The first known use of the word independence was in 1640, some 136 years before the Continental Congress declared the 13 American colonies to be a new nation, and no longer part of the British Empire. The United States of America traditionally celebrates that day on July 4th.
But we were far from the first nation to declare ourselves free and independent. In 1291, Switzerland joined an alliance against the Holy Roman Empire, which had ruled Switzerland since the 1st Century BCE. Sweden marks 1523 as its year of independence when the election of King Gustav Vasa became the de facto end of the Kalmar Union.
Most countries celebrate an independence or national day with annual festivities commemorating the anniversary of a nation’s declaration of independent statehood, usually after ceasing to be a colony or part of another state. Interestingly, Canada, which observes Canada Day July 1st, was the first country created by legislation. It united three separate colonies into a single dominion through the British North America Act (Constitution Act) of 1867.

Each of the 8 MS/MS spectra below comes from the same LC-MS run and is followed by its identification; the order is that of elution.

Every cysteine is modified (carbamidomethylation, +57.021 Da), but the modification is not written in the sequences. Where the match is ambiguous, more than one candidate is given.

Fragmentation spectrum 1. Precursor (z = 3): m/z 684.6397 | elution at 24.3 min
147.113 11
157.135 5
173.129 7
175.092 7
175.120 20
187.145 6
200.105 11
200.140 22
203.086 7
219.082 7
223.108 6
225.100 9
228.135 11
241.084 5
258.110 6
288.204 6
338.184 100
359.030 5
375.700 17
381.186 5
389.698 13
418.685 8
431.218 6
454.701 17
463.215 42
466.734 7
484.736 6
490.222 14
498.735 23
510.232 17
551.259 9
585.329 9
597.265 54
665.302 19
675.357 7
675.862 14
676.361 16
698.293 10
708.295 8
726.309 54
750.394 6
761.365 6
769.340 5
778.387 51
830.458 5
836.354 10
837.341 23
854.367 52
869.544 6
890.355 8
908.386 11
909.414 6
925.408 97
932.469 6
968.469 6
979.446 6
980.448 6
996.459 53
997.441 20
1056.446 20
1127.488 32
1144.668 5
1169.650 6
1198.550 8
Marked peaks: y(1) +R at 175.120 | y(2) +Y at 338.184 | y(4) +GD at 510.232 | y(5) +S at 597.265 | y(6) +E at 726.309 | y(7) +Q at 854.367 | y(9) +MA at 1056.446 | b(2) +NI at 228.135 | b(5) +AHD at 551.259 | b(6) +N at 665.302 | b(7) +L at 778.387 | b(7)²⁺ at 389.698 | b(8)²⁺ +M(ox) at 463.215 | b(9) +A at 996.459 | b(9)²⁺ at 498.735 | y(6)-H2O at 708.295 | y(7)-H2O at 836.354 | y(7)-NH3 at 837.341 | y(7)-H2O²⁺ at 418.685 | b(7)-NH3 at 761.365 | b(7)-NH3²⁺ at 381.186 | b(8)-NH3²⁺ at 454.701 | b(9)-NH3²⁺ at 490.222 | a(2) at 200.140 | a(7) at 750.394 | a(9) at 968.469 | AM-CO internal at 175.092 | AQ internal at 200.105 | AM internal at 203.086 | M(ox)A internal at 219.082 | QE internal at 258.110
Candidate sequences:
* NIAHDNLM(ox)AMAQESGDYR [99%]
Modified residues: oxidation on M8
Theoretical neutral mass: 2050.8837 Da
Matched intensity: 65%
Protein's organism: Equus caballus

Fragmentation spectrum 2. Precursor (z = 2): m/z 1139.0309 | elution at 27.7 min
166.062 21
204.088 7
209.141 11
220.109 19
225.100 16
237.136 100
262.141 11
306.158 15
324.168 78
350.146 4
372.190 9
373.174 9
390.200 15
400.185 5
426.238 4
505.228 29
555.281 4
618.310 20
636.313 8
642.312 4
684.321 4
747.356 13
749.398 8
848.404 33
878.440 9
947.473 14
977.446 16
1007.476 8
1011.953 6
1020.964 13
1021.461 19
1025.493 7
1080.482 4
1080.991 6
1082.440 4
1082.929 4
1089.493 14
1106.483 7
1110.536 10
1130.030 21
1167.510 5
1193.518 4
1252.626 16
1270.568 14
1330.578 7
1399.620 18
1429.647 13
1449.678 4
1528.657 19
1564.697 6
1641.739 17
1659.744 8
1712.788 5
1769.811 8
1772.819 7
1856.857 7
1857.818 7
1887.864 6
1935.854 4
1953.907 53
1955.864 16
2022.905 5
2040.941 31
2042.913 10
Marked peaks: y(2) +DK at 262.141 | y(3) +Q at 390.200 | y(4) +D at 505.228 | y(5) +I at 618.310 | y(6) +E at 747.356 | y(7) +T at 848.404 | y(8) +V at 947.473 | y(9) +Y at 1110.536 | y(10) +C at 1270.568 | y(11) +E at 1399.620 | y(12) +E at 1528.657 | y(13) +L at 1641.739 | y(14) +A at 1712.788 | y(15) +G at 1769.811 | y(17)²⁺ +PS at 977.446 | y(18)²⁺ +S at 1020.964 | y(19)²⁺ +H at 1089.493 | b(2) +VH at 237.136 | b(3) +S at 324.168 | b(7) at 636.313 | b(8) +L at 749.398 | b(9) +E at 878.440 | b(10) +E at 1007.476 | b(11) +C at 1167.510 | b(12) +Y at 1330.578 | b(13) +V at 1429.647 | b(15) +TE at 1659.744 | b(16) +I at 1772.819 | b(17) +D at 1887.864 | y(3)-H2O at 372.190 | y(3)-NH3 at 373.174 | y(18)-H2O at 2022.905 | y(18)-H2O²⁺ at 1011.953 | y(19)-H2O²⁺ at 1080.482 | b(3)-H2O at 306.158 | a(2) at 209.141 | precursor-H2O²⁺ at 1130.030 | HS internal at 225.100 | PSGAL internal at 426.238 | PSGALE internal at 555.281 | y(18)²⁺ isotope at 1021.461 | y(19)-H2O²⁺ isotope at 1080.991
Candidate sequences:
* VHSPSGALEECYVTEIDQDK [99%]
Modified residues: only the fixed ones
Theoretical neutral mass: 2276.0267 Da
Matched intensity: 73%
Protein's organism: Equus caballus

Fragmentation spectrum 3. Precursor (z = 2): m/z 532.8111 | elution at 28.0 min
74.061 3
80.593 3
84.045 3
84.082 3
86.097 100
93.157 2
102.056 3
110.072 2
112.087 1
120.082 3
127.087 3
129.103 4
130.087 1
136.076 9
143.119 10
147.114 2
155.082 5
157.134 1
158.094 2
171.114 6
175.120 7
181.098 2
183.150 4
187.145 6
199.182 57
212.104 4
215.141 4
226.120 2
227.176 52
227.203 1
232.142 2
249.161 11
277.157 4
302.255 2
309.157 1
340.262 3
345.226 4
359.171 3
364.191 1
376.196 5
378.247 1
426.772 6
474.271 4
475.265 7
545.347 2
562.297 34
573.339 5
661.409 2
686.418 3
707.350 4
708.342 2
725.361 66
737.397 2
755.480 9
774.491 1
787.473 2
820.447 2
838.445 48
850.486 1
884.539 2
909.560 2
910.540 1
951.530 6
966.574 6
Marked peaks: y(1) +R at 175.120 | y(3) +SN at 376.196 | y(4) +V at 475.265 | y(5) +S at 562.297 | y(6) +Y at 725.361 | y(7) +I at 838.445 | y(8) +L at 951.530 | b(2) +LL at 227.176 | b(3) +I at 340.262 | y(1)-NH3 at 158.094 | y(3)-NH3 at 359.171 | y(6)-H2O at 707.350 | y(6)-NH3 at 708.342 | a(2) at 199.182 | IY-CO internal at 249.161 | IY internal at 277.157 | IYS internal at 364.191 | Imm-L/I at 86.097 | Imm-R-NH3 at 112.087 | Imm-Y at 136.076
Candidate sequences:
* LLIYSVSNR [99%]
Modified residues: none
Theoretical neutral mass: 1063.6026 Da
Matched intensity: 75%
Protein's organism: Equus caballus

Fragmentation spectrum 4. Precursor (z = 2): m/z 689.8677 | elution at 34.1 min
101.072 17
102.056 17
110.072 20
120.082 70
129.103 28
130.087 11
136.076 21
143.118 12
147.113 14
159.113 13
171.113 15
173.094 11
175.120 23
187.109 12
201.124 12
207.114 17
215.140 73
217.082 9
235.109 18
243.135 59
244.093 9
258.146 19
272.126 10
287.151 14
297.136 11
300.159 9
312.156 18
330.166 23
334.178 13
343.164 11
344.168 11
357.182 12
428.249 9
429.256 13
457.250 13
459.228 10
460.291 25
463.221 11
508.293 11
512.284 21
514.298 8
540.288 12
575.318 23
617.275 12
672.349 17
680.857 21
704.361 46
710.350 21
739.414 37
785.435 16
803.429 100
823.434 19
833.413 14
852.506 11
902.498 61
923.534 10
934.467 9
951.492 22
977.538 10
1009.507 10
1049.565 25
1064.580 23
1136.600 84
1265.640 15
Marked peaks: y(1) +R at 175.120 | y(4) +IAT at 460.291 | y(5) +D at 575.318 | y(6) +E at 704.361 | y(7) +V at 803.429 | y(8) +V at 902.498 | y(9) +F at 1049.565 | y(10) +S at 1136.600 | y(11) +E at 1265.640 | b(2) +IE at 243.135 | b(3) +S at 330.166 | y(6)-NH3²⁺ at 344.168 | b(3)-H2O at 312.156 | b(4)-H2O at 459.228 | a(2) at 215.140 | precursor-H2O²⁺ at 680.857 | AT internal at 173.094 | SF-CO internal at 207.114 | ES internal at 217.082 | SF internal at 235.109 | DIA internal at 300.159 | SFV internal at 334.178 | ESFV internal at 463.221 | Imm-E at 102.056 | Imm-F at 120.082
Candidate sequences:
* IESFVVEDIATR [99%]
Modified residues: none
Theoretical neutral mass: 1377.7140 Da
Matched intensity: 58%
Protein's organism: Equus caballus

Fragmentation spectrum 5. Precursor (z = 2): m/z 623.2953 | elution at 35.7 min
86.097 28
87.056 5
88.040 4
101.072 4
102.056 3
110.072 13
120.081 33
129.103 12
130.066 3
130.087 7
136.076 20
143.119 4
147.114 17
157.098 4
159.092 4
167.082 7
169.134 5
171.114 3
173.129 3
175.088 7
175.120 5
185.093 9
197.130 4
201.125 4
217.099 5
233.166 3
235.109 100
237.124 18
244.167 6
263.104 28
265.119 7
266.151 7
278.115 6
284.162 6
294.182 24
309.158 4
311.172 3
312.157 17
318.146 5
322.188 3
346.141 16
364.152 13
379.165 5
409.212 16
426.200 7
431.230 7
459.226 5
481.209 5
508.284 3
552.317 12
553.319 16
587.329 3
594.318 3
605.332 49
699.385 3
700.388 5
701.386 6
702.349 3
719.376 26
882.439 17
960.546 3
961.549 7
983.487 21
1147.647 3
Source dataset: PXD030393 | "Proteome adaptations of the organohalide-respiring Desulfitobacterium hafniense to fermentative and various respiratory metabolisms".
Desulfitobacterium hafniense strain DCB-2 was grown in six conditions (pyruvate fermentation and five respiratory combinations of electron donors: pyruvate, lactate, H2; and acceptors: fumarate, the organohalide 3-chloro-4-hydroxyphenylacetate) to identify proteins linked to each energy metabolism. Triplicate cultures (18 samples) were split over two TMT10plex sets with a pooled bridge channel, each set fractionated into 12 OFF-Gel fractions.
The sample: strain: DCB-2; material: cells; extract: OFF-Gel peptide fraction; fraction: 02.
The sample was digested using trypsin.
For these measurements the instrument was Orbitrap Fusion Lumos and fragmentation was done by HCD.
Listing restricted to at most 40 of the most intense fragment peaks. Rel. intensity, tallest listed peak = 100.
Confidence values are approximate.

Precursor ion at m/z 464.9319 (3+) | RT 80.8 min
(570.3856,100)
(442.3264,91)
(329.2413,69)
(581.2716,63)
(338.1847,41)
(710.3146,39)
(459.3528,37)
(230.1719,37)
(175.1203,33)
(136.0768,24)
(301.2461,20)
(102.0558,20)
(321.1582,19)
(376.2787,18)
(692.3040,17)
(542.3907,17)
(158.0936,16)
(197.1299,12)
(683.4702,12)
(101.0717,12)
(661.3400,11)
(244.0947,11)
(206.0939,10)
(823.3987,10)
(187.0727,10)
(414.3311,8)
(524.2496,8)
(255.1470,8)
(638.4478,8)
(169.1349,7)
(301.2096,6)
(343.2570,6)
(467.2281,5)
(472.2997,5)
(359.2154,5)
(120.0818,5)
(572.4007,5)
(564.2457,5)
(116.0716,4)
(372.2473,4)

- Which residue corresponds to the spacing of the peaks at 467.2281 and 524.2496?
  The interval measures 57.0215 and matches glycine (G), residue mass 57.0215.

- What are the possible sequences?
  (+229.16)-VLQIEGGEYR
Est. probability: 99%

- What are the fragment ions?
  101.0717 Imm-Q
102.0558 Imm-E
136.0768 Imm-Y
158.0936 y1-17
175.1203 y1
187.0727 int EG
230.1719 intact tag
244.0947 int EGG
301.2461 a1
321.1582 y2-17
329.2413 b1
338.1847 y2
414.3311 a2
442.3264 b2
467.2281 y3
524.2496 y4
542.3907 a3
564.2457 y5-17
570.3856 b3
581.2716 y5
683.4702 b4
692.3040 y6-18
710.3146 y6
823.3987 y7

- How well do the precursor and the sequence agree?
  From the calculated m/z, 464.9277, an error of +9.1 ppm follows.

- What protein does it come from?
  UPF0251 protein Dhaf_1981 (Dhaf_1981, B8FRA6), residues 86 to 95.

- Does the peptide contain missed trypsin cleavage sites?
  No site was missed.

Customs usually include the expected parades, fireworks and parties. In India, it also includes kite flying. Freedom is symbolized by flying kites so on their independence day, August 15th, thousands upon thousands of kites of all shapes and sizes soar above rooftops throughout the country. In Indonesia, they celebrate independence on August 17th with the panjat pinang, a challenge to climb a slippery oiled pole to try to grab one of the prizes that are waiting on the top. In Kenya, Jamhuri Day, December 12th, marks the creation of the republic, and Kenyans across the country with celebrate with the day with traditional foods, songs and dances and customary dress such as Kikoys, vibrantly colored, hand-woven cloth wrapped around the waist or the neck, and Kitenges, East African fabrics women wear as beautiful dresses or elaborate headscarves.
However, we choose to celebrate our nationhood, with kites or fireworks, may we do so with respect and in peace.